Environmental Biology of Fishes

, Volume 71, Issue 4, pp 353–364 | Cite as

Partitioning of food resources among Sillago japonica, Ditremma temmincki, Tridentiger trigonocephalus, Hippocampus japonicus and Petroscirtes breviceps in an eelgrass, Zostera marina, bed

  • Seok Nam Kwak
  • Sung-Hoi Huh
  • David W. Klumpp
Article

Abstract

We carried out dietary analysis on five numerically abundant fishes, Sillago japonica, Ditremma temmincki, Tridentiger trigonocephalus, Hippocampus japonicus and Petroscirtes breviceps in an eelgrass bed in Kwangyang Bay, Korea. Comparisons between species demonstrated that the dietary composition of each fish species was significantly different from that of every other species. Although gammarid amphipods and caprellid amphipods were consumed by all species, their individual contributions to each species' diet varied. Furthermore, polychaetes contributed to the diets of S. japonica and T. trigonocephalusand crab larvae were consumed byD. temmincki. Algae and eelgrass were not consumed by four fish species and made only a minimal contribution to the diet of P. breviceps. The diet of each fish species except H. japonicus underwent size-related changes; smaller fishes consumed gammarid amphipods, mysids and copepods, while larger fishes ate polychaetes, gastropods, isopods and other fishes. Differences in the prey organisms consumed of each individual species could be often related to differences in mouth length and width. S. japonica, D. temmincki, T. trigonocephalus, and P. breviceps underwent also a significant diel changes that could be related to differences in foraging behavior and/or prey availability. Thus, use of vision to detect prey would account for the greater daytime consumption of copepods by S. japonica and of crab larvae by D. temmincki, whereas the nocturnal emergence of gammarid amphipods, polychaetes and isopods from the substrate explained their greater consumption by S. japonica, D. temmincki, T. trigonocephalusand P. breviceps at night. Dietary breadth was greater for species with larger mouth dimensions.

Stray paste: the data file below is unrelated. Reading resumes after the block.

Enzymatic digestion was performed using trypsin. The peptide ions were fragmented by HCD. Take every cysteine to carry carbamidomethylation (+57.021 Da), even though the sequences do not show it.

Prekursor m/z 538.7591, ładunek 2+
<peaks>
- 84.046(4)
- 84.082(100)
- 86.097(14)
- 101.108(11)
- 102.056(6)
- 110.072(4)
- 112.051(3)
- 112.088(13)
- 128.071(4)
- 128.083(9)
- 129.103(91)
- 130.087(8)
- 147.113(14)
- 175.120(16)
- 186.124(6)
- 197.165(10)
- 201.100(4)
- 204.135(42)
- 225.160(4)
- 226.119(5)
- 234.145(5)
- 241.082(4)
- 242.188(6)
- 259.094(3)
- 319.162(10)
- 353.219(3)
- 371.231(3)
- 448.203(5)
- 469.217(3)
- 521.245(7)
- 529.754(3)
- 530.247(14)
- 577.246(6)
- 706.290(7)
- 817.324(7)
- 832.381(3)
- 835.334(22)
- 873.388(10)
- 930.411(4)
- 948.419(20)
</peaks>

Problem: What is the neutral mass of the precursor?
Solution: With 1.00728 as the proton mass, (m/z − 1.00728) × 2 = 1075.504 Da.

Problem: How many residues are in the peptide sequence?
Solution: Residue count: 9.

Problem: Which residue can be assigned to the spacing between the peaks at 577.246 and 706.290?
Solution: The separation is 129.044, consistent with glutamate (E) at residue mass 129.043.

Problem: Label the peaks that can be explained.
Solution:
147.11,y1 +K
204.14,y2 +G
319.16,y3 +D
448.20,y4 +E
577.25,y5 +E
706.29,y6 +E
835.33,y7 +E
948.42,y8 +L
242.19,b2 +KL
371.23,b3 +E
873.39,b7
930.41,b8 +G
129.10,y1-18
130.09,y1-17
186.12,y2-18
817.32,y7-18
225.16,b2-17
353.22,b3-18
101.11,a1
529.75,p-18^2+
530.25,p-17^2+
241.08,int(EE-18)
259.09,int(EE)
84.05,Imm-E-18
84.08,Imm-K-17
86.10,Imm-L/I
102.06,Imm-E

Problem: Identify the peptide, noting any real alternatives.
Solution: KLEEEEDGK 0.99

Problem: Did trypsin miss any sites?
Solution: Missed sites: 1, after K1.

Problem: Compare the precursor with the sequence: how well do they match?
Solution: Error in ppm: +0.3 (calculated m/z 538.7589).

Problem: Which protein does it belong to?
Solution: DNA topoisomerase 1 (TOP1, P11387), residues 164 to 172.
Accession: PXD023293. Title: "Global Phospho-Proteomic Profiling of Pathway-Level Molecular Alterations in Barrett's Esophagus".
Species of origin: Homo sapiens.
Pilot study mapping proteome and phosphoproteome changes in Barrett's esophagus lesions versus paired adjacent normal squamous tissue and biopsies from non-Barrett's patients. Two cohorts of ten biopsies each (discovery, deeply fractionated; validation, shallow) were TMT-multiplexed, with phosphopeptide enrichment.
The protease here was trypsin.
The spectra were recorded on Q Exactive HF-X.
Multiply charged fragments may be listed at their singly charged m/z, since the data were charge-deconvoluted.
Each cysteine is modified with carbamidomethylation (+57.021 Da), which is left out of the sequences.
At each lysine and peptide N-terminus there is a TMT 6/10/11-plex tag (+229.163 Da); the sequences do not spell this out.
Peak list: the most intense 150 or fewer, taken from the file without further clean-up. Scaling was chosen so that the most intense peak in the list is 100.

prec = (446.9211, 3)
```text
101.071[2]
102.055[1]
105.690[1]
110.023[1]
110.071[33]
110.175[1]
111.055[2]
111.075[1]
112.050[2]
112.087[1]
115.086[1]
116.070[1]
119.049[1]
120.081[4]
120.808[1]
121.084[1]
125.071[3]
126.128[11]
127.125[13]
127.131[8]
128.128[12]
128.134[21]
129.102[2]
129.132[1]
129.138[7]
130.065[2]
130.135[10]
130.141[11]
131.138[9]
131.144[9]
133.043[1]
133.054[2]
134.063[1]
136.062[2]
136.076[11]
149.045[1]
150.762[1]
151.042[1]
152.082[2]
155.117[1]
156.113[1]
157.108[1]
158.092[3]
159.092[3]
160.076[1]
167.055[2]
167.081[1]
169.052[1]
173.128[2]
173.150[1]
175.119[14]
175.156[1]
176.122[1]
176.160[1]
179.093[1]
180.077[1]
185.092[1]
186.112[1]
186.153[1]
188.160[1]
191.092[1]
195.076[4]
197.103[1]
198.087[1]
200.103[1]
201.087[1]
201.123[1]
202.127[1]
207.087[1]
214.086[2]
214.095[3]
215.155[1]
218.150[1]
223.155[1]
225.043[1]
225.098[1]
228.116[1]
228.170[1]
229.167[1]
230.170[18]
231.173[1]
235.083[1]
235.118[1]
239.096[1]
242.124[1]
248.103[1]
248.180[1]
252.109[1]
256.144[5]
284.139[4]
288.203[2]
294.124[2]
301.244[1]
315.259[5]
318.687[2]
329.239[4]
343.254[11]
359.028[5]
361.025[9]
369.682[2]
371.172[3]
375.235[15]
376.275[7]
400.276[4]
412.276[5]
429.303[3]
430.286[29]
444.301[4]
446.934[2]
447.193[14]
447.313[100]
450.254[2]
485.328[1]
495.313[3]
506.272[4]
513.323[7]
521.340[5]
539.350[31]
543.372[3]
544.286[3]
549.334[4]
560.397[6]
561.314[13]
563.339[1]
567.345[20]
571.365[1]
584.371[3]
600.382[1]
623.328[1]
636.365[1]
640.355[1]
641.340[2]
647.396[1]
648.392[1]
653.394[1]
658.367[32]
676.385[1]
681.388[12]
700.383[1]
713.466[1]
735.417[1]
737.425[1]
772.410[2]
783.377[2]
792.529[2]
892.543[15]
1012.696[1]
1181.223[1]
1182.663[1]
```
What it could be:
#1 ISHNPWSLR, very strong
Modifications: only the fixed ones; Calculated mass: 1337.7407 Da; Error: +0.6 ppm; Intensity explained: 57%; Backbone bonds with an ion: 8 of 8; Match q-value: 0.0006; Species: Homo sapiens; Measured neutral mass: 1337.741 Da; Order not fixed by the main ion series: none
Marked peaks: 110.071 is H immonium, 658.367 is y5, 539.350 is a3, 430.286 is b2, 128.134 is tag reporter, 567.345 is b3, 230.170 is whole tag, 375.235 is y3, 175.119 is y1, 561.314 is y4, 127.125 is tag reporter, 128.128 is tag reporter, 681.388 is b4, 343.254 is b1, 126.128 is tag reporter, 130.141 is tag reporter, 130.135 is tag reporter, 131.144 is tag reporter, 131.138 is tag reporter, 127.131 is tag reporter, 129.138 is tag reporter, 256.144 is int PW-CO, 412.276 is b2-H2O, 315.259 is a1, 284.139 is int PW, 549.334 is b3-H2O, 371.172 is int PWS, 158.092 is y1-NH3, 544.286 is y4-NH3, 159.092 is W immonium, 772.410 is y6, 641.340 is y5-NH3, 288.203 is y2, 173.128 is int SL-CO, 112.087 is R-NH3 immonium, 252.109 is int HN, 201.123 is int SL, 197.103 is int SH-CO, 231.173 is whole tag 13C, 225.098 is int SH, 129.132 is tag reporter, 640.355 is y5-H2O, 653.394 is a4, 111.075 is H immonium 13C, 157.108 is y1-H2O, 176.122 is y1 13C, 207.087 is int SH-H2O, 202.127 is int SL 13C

diets mouth size ontogeny diel variation dietary breadth 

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Copyright information

© Kluwer Academic Publishers 2004

Authors and Affiliations

  • Seok Nam Kwak
    • 1
  • Sung-Hoi Huh
    • 2
  • David W. Klumpp
    • 3
  1. 1.Korea Inter-university Institutes of Ocean SciencePukyong UniversityKorea
  2. 2.Department of OceanographyPukyong UniversityKorea
  3. 3.Australian Institutes of Marine ScienceMCAustralia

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